Former Super Bowl most valuable player Ottis Anderson, one of 75 players named in this week’s lawsuit charging the National Football League with covering up research on traumatic brain injury, now says it’s all a mistake, that he’s not a plaintiff.
As someone who has consulted in complex litigation, I think it unlikely – to put it mildly – that the law firms which filed this action failed to secure retainer agreements with all the named plaintiffs. So on that front … whatever. Anderson changed his mind. There are 74 other named plaintiffs, as you can see in my post yesterday.
The bigger lesson is that the threat to the football system does not stem from any individual litigant or piece of litigation, but from the accumulation of them. Anderson’s case of cold feet also reminds us that the more substantial moral and societal case for NFL accountability in the concussion pandemic rests at the amateur level.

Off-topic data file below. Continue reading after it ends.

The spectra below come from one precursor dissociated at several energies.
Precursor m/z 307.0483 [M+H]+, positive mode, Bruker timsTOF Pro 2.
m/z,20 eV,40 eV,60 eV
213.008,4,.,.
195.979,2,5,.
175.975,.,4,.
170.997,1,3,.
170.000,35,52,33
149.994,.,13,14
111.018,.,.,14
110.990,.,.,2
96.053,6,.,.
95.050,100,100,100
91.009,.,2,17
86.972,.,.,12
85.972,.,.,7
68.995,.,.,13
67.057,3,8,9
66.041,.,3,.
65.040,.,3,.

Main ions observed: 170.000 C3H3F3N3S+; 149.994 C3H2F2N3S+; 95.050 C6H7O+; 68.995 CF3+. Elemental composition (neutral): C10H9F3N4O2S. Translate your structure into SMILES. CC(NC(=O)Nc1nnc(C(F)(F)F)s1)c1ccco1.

High-profile deaths and disability have PR value (if I may put it so crudely), but also, often, substantial legal hurdles. At its root, the problem with football and mental health is the problem with the American dream machine: the separation in sports between professionals and amateurs, which these days can be more semantic than anything. In a sense, we have ceased to have amateur athletes; we have only pros and wannabe pros.
It is chilling to see how this mindset plays out at the NFL’s new “health and safety” website, in a video by the league concussion co-czar, Dr. Richard Ellenbogen. That will be the subject of my post tomorrow.